With the set-up complete, I loaded the iPod and was ready to test the unitâ€™s sound. I was interested to see how the side-facing placement of the speakers would affect the sound quality.
Even though, I was pleased with the sound quality of the Sabre, especially at a price under $100, I did notice some issues. At the low to middle volume levels, I found that I had to crank up the treble and bass controls to even slightly pick up details from the music.
Not sure how much can be attributed to the designed perpendicular placement of the speakers or the actual speakers themselves.
A positive, in terms of sound, you can really crank it up in this little unit to a very loud level and it handles it quite well. My wife might argue too well since she repeatedly told me to â€œturn it downâ€. Such sound from two 3â€ speakers, putting out 10 watts each, is fairly impressive.
The biggest negative, in terms of sound was the intermittent pops I experienced while the music was playing and the audio control knobs were in use. The pops were annoying, especially at the higher volume levels. Like fingernails on the chalkboard.
The connection this unit offers serves as a nice delighter. You have the option of connecting to your computer via USB or FireWire docking cable for data synchronization. The placement of the docking cable connector next to the power adapter is frustrating. If the power adapter is plugged-in, it is nearly impossible to pinch in the release points on the side of the docking cable to make the connection. Fortunately, you should not have to routinely make these connections once the unit is in place.
Another nice connection feature is the inclusion of line-out capability, via either S-Video or composite links. This element serves as a conduit between your iPod and video screen, allowing iPod videos and pictures to be viewed on a larger media. Personally, this would not be a feature I would utilize a lot but I am sure there are people out there who would. Just having the option is an added bonus.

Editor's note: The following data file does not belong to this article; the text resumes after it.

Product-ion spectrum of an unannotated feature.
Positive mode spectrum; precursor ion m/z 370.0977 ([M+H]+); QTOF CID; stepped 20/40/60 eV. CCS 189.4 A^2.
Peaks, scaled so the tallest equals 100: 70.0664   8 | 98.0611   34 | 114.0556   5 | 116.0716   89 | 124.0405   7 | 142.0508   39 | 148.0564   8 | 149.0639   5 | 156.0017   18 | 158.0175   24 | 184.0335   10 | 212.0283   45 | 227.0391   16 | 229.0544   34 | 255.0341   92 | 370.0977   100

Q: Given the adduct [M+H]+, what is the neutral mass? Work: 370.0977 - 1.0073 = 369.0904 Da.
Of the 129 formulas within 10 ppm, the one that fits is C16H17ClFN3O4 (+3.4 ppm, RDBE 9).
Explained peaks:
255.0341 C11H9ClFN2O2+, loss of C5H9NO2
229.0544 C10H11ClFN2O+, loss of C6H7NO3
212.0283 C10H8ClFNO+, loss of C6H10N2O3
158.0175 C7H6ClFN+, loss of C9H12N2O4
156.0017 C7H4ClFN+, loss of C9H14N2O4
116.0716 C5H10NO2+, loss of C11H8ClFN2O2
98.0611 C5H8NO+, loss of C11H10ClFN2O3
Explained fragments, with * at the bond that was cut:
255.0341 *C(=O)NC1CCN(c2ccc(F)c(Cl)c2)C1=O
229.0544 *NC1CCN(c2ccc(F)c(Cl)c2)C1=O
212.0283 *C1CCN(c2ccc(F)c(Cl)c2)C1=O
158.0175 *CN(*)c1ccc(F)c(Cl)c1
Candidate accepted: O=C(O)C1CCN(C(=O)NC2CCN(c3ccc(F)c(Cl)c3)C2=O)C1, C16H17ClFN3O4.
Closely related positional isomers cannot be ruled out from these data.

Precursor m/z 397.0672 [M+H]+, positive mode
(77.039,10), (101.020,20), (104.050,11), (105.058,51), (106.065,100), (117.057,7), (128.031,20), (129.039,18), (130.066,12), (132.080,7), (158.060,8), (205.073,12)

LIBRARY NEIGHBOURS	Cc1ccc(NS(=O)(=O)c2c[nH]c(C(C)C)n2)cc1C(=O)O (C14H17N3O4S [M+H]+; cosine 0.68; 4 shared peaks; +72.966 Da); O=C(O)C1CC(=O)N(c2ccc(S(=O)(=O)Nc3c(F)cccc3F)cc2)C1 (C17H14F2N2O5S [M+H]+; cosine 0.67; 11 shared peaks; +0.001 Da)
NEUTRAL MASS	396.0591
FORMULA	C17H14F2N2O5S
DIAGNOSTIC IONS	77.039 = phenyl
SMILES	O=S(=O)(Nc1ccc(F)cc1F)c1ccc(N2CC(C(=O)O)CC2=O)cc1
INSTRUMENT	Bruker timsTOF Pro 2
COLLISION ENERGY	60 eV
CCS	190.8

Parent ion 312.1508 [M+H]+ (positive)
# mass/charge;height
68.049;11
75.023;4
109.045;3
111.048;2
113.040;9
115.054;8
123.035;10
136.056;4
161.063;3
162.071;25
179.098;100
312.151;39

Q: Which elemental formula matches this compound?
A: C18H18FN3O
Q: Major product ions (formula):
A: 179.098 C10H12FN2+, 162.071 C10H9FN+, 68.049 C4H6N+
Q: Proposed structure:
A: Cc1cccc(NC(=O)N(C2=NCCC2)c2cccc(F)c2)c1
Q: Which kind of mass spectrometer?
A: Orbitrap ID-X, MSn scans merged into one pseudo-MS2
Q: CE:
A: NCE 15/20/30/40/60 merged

Lastly, Boynq makes this unitâ€™s functionality available to non-iPod owners by including the 1/8-inch line-in jack for other audio devices and the iPod shuffle. A fairly simple addition to connection options but a big plus for people who have multiple audio devices, not all being manufactured by Apple.
In conclusion, I was only slightly disappointed with the unitâ€™s sound quality, lacking the ability to pick up the details at the low to mid-volume levels. In regards to sound, the intermittent pops were definitely the biggest mark against the Sabre.
I would like a wireless remote and the ability to utilize batteries to be included, but I am willing to accept their non-existence as long as the price is below the $100 margin.
Overall, I really like the small, stylish design of the Sabre. The unique mold of the unit makes it fashionable to reside anywhere in your home, while its functionality, specifically the interchangeable dock connectors and numerous connections ports provides numerous opportunities for use.
I definitely think the system is well worth the money. The look and features of the Sabre will not let you regret your purchase.